Amid increasing healthcare costs in the U.S, it’s easy to overlook that less than 3% of these costs are spent on prevention. Scientific progressions and the lowered cost of genetic sequencing; provide employee DNA testing which has the potential to stimulate unprecedented levels of prevention and early detection.
As companies try to bring down healthcare expenses while drawing and retaining workers in competitive talent markets, leading organizations such as GE Appliances, Visa, SAP, and Tribune Media include genetic testing as part of their benefits program and into their preventive health plan. Providing employee DNA testing confidential access to services that may help them learn their risk earlier. Manage it better enables these companies to invest in their workers’ health and the future of their organization.
Here are the top 3 reasons that corporations are offering genetic testing services. As voluntary health benefits for workers, and sometimes their families:
#1 Knowledge Can Save Lives
Unfortunately, more than 90 percent of individuals with genetic mutations such as BRCA1 are not aware of their elevated. What is more, many do not meet the criteria to get genetic testing through the conventional medical insurance system. The standards require an extensive family history of cancer, which is not always present in individuals with mutations. By way of instance, about 50 percent of women with specific risk-increasing variations in their BRCA1 or BRCA2 genes. Do not possess a family history of ovarian or breast cancer.
Employees who know their uncertainty are better able to acquire a risk management program with their healthcare providers. Which sometimes will enable outright prevention and cancer detection. The rise in 5-year survival rate for hereditary cancers captured at an early vs. advanced phase is striking: for breast cancer. By way of instance, early-stage cancers have a 98 percent 5-year survival rate vs. 25 percent for advanced-stage cancers.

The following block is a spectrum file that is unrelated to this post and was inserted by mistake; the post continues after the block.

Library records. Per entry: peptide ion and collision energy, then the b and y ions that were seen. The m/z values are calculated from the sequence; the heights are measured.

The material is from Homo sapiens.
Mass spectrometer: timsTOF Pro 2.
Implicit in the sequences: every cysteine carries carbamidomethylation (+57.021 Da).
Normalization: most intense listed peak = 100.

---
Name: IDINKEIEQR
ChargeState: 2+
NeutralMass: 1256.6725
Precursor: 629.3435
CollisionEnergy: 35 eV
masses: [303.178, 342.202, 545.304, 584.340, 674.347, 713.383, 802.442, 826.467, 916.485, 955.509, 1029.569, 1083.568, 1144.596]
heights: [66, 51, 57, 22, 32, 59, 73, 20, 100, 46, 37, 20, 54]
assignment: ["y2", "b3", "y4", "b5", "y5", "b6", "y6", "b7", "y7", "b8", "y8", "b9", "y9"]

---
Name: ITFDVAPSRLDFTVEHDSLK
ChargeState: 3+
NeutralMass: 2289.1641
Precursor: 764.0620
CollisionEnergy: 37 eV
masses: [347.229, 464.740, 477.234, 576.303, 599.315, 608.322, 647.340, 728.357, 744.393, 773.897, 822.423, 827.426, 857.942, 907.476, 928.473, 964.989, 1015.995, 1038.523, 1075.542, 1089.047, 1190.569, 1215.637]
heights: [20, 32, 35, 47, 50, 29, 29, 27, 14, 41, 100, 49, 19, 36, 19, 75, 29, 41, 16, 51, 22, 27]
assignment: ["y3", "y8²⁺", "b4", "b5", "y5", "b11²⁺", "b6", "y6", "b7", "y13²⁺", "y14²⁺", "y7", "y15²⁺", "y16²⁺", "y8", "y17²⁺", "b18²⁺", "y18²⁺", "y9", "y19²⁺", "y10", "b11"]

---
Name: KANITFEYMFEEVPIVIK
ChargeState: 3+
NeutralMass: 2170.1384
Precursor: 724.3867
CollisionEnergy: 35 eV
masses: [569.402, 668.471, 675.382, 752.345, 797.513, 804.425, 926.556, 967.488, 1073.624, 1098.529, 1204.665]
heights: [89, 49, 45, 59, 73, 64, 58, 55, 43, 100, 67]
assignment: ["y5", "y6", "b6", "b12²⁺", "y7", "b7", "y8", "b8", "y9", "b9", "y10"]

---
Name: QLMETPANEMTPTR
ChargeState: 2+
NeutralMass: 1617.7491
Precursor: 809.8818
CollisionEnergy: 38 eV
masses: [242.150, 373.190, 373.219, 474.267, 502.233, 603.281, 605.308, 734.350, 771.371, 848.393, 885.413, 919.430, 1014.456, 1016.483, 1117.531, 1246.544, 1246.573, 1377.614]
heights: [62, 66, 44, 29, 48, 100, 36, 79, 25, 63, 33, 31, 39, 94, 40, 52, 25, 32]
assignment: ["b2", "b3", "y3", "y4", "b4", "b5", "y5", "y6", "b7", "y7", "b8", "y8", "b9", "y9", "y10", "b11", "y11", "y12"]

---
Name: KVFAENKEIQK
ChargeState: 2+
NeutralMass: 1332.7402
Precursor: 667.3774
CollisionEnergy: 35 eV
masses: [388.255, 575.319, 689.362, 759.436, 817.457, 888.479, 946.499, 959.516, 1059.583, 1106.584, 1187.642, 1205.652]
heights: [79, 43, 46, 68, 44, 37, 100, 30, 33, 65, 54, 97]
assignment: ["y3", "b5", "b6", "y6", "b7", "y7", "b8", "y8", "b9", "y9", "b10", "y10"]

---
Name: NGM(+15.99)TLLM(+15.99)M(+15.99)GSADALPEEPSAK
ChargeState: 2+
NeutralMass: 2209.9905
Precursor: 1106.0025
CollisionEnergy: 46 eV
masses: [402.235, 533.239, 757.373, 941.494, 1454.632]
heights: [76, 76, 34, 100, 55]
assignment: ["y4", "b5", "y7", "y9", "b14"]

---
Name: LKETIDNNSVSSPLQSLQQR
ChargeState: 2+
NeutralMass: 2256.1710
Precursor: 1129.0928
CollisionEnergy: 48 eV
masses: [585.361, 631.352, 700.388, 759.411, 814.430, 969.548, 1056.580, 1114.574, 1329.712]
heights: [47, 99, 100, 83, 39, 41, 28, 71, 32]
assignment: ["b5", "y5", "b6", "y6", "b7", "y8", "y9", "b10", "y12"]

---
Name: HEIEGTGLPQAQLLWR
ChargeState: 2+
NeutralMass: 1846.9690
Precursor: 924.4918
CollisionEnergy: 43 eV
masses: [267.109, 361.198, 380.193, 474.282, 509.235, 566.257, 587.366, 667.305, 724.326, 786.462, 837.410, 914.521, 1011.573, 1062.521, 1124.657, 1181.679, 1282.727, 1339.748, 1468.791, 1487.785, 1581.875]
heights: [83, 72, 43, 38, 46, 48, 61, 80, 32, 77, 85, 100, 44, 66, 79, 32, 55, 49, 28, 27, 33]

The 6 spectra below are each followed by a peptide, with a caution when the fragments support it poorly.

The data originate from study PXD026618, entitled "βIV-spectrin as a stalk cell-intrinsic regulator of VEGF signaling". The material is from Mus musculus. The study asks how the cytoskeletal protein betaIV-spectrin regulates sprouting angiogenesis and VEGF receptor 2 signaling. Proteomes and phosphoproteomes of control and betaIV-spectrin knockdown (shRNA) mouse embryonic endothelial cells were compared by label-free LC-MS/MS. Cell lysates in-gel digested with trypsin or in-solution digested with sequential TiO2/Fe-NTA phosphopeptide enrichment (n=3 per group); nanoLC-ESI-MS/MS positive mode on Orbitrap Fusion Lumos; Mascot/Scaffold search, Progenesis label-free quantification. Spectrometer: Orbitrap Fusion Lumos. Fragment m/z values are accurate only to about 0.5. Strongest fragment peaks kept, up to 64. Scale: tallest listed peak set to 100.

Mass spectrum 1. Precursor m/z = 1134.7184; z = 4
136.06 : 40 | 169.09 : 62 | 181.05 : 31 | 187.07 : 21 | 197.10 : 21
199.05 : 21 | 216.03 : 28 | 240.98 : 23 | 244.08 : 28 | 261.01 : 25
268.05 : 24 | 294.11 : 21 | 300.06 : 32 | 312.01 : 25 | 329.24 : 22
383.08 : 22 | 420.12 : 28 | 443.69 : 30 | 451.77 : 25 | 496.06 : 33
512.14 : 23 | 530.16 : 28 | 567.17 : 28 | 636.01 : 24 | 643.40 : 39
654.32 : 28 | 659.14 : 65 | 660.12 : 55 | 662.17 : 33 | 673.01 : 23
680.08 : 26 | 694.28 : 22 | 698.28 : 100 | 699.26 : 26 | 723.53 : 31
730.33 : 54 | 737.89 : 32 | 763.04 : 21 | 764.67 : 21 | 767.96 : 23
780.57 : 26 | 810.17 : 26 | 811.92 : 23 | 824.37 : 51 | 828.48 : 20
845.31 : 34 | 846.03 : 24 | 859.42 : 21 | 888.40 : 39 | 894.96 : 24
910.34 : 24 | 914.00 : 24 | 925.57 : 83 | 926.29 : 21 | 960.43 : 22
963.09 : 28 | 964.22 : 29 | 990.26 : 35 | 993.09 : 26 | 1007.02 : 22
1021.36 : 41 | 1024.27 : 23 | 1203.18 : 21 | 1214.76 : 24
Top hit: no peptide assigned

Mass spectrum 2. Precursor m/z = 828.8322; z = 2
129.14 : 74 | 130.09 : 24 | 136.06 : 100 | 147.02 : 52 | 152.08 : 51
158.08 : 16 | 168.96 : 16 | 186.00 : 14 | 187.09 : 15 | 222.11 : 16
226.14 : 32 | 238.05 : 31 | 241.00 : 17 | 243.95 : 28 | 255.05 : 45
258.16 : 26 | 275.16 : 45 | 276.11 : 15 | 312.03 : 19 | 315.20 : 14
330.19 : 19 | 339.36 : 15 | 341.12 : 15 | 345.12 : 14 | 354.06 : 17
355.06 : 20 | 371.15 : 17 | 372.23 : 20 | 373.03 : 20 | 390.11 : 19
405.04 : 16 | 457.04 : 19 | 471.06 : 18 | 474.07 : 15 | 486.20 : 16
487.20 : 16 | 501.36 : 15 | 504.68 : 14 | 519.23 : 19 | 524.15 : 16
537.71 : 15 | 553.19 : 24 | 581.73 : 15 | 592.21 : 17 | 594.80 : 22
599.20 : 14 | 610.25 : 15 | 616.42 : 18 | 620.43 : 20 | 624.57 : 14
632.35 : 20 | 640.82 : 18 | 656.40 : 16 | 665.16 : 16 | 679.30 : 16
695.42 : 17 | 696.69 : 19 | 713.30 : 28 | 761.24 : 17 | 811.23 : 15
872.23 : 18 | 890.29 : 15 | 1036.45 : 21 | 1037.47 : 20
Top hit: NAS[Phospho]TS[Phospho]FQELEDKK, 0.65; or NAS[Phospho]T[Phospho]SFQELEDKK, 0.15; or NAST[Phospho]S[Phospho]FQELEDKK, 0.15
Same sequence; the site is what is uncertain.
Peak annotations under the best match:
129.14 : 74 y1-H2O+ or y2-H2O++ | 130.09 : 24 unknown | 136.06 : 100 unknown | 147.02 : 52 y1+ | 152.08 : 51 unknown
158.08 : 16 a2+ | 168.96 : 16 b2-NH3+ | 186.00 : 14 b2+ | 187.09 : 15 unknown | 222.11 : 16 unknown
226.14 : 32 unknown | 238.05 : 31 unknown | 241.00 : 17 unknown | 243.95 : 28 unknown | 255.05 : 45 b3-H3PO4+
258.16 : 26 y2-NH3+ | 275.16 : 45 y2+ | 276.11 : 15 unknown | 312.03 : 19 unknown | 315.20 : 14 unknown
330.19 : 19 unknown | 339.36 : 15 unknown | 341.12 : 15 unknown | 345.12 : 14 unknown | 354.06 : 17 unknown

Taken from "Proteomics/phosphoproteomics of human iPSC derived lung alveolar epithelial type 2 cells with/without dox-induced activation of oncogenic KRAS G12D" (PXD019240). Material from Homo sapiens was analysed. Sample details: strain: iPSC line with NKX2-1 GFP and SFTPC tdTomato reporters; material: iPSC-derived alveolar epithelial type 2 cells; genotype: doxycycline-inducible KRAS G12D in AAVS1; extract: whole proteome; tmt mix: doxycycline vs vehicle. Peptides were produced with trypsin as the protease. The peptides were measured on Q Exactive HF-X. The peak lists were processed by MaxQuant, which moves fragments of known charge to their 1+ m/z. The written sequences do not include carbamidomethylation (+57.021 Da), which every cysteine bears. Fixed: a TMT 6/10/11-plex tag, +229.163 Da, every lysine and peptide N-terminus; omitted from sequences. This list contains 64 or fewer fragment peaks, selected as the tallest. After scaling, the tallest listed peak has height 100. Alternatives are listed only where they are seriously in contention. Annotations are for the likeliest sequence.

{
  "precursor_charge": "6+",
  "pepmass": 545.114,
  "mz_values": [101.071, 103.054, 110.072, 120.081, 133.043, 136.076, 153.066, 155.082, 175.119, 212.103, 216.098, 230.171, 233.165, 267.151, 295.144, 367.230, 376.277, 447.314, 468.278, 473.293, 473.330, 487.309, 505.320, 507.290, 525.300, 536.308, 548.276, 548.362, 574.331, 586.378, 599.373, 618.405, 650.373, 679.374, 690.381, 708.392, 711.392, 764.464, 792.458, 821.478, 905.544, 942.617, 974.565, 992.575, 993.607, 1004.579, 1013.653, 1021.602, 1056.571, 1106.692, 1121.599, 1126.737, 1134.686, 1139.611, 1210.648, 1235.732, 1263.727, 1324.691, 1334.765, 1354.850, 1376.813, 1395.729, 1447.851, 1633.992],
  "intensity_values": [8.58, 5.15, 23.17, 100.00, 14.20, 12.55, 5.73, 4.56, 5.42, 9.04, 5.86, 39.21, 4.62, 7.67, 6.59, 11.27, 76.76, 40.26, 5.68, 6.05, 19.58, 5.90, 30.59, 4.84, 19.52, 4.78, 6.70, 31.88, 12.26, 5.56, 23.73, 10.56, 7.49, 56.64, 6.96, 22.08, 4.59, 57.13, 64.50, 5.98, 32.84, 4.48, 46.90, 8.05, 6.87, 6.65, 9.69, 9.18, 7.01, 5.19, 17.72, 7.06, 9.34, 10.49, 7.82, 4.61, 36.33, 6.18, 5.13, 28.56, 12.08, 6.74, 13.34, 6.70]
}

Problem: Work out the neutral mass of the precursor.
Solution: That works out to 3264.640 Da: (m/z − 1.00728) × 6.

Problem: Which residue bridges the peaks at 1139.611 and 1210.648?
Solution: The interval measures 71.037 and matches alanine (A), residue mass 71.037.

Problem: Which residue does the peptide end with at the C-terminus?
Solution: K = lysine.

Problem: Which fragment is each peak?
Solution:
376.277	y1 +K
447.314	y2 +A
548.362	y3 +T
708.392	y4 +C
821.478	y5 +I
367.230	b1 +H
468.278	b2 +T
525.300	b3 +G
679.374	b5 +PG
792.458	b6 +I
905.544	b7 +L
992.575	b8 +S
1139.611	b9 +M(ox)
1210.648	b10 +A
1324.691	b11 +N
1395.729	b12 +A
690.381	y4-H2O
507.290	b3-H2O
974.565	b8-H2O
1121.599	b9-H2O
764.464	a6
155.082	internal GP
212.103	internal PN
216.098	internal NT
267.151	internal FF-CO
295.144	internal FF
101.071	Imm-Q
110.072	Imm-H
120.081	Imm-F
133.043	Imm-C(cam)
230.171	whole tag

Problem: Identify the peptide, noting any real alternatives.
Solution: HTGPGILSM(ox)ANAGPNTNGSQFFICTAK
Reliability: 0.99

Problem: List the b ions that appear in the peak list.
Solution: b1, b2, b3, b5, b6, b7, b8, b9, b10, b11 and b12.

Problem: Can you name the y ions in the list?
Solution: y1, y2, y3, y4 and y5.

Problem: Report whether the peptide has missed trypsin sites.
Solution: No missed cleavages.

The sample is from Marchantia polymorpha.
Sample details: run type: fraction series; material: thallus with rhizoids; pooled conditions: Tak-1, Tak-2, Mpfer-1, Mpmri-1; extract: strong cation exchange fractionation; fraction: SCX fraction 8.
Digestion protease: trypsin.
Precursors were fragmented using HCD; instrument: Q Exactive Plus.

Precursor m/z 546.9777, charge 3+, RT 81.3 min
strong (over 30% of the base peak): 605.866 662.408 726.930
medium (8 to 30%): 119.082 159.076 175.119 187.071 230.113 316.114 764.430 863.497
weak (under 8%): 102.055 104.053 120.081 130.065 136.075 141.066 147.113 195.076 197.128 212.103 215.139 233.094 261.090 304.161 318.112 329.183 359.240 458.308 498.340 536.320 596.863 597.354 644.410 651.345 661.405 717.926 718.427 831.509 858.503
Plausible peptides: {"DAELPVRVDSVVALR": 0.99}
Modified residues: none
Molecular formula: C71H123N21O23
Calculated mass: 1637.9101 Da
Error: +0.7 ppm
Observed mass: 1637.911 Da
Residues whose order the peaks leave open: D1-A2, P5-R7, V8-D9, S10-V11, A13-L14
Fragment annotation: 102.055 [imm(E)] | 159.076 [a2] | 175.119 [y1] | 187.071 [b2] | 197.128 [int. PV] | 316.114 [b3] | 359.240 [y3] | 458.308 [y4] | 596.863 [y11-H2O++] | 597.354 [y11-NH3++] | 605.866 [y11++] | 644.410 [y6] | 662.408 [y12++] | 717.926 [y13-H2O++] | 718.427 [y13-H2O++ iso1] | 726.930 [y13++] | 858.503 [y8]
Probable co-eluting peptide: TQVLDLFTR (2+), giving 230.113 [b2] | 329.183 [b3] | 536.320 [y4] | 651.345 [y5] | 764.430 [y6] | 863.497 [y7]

#2 Early Detection & Prevention Lowers Treatment Prices
Prevention and early detection reduce therapy costs, along with saving lives. The expected cost of treatment for breast cancer captured during the first period is over 50 percent less than that contracted at an early stage. Cost cuts are similar or meaningfully more for other genetic cancers, as well. SAP launched Color as a voluntary health benefit for its employees and their families.
In the first two weeks, Color recognized over 100 individuals with genetic mutations that increase their chance for hereditary cancers. For SAP, that’s a possible multi-million dollar exposure in treatment costs alone. Surprisingly, approximately 60 percent of those folks would not have met with insurance standards to qualify for genetic testing. These higher-risk employees are now able to manage their health better and save increased treatment costs later on, for SAP and themselves.
#3 Federal Rules Prevent Discrimination and Protect Privacy
Workers and employers equally question the privacy of genetic data and if people who get tested risk being discriminated against depending on their results. Employers should make certain their genetic testing partners are submissive with the Health Insurance Portability and Accountability Act of 1996 (“HIPAA”) and perform technical safeguards to preserve patient information.
The Health Insurance Portability and Accountability Act of 1996 (HIPAA), The Americans with Disabilities Act (ADA), and the Genetic Information Nondiscrimination Act of 2008 (GINA). Serve as national protections to prevent discrimination using genetic data for health insurance and employment status. Some state authorities further defend against discrimination in the fields of life insurance, housing, and emergency medical services.